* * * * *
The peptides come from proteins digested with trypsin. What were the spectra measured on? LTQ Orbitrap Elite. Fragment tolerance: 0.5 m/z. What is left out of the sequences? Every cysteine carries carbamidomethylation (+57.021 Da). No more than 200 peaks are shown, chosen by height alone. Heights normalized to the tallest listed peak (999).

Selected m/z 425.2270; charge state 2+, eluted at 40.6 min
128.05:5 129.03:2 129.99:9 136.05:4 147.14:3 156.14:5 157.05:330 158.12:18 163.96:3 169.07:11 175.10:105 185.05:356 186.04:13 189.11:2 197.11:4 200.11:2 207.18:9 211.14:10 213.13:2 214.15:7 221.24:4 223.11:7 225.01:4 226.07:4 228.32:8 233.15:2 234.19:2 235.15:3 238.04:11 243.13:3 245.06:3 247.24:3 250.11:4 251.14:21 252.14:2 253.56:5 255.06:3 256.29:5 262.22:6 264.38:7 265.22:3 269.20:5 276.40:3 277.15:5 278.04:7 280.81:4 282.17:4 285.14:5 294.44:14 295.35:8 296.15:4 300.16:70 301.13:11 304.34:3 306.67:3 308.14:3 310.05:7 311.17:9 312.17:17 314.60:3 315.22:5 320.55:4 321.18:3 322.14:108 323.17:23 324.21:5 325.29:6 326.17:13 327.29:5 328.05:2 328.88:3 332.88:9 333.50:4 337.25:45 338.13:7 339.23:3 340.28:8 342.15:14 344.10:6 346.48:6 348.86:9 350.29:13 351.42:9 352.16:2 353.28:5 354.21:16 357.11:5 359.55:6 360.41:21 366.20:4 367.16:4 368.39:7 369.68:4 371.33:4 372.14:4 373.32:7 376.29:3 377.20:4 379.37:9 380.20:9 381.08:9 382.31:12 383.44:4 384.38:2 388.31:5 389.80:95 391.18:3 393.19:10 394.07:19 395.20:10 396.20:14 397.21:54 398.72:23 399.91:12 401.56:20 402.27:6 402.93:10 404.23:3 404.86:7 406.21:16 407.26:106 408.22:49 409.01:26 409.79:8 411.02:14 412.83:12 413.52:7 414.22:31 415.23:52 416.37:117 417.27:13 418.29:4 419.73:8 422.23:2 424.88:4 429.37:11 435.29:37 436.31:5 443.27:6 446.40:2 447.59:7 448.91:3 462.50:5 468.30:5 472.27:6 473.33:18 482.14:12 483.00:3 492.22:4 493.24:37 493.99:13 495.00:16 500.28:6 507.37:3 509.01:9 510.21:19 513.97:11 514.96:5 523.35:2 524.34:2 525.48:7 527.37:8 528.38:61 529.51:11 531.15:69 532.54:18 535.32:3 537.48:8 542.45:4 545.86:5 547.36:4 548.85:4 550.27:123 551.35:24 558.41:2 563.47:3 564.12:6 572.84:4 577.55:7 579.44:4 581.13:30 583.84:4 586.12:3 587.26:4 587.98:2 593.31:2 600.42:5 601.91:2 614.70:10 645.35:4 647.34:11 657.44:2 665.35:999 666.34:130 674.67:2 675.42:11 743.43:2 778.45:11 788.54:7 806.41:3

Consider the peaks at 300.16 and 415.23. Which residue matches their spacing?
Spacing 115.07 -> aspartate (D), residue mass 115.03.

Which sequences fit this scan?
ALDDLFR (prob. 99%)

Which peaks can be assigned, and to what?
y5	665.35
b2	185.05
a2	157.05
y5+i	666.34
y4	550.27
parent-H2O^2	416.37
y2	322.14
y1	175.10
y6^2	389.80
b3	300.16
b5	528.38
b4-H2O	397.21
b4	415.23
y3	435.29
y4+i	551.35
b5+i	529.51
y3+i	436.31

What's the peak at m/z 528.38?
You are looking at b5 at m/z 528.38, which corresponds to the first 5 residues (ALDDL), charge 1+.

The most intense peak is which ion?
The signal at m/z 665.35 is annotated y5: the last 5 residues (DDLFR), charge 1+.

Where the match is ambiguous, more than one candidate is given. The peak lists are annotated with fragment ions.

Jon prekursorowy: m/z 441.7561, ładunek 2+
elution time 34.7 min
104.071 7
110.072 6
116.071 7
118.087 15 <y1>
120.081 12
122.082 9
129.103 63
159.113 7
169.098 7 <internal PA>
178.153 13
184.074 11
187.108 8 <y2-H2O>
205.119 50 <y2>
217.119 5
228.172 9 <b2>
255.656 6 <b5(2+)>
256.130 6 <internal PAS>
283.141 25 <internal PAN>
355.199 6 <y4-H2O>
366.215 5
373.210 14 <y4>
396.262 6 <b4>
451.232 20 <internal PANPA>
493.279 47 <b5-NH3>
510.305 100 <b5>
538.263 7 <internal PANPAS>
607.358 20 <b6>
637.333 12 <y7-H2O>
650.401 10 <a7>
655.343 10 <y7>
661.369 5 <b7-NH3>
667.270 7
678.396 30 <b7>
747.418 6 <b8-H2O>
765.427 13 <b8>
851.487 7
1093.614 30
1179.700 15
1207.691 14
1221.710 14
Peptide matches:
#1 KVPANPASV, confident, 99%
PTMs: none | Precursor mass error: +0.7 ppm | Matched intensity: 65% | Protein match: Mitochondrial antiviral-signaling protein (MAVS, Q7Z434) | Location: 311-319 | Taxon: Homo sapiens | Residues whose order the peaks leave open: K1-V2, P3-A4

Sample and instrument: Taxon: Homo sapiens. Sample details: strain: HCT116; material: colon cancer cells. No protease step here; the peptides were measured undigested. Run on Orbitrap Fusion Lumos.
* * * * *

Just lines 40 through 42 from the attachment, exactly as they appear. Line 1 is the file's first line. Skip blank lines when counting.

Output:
159.113 7
169.098 7 <internal PA>
178.153 13